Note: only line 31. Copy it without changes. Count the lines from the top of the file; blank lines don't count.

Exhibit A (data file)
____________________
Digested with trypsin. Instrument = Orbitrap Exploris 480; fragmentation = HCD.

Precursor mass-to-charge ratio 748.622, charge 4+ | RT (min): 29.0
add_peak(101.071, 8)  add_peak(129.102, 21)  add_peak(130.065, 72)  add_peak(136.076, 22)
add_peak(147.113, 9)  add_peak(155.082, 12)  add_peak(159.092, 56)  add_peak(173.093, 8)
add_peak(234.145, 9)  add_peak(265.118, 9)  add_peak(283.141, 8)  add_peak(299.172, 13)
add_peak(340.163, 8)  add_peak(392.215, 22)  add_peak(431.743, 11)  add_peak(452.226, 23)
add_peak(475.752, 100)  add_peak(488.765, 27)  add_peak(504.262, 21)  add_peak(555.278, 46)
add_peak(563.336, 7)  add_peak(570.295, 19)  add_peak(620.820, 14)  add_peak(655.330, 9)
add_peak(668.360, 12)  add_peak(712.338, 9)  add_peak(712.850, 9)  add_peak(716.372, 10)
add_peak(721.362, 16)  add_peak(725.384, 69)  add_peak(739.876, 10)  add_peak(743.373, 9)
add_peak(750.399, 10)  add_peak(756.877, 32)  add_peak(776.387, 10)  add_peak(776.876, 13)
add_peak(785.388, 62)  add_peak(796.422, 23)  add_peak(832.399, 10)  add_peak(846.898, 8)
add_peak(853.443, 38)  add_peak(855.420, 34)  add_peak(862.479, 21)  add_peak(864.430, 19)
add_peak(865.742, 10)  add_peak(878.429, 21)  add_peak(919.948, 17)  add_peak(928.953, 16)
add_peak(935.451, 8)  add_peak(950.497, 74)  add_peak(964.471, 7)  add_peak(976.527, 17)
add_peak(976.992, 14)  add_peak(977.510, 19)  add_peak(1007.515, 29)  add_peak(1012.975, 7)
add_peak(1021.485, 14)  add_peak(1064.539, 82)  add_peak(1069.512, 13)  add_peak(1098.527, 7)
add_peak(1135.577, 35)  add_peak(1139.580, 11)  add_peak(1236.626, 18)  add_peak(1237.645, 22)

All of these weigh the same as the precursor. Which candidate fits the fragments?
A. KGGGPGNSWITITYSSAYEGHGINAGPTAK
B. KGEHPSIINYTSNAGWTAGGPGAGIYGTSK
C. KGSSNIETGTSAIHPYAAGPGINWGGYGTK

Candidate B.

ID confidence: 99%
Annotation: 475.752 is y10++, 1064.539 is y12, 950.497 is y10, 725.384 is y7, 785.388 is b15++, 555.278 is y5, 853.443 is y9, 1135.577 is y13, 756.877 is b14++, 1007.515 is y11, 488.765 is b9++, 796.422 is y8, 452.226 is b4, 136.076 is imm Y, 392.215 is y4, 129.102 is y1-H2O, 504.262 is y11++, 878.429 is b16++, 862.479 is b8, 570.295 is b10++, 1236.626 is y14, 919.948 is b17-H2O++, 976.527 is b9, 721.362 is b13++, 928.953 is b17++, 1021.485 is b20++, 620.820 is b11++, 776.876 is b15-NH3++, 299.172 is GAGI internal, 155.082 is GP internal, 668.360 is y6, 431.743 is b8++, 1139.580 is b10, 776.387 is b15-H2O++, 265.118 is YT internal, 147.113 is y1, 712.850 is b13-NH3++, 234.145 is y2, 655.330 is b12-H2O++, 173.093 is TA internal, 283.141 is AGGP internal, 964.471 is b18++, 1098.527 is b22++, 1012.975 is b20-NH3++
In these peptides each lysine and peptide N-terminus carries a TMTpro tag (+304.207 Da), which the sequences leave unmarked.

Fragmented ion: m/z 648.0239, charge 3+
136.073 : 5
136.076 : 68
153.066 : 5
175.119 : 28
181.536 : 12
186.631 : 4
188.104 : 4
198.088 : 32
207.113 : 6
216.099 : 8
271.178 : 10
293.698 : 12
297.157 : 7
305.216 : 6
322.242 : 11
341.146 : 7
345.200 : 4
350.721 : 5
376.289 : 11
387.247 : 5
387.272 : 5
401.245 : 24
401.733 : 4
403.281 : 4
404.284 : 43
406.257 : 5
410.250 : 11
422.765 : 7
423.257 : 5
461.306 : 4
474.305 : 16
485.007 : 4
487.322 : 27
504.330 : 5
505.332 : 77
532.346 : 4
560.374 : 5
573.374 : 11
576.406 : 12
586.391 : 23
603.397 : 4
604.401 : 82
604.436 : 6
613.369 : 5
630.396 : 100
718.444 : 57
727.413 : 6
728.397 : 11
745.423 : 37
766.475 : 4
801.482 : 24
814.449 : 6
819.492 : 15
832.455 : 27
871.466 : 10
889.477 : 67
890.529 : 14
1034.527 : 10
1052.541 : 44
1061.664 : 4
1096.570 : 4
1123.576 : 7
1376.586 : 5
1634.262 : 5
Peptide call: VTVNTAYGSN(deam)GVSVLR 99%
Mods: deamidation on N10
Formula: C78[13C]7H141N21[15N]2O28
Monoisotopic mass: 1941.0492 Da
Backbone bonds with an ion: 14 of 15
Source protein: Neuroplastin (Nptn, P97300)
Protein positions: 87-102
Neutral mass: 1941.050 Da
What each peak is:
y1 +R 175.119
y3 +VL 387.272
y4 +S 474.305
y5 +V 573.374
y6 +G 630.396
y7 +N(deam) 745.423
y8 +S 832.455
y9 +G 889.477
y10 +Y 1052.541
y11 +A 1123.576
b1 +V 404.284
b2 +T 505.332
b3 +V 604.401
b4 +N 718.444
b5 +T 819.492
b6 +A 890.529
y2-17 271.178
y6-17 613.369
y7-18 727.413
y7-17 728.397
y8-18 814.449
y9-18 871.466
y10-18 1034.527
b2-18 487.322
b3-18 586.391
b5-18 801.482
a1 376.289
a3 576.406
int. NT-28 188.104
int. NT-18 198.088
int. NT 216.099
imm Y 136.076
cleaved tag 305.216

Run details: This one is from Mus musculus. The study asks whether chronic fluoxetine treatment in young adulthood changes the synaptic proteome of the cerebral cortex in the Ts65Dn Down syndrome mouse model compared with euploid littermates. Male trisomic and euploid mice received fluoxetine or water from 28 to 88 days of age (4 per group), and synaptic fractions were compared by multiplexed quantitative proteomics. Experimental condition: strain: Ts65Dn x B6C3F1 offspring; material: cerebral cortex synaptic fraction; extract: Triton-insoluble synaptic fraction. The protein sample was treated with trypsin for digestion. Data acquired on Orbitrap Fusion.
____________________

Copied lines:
175.119 : 28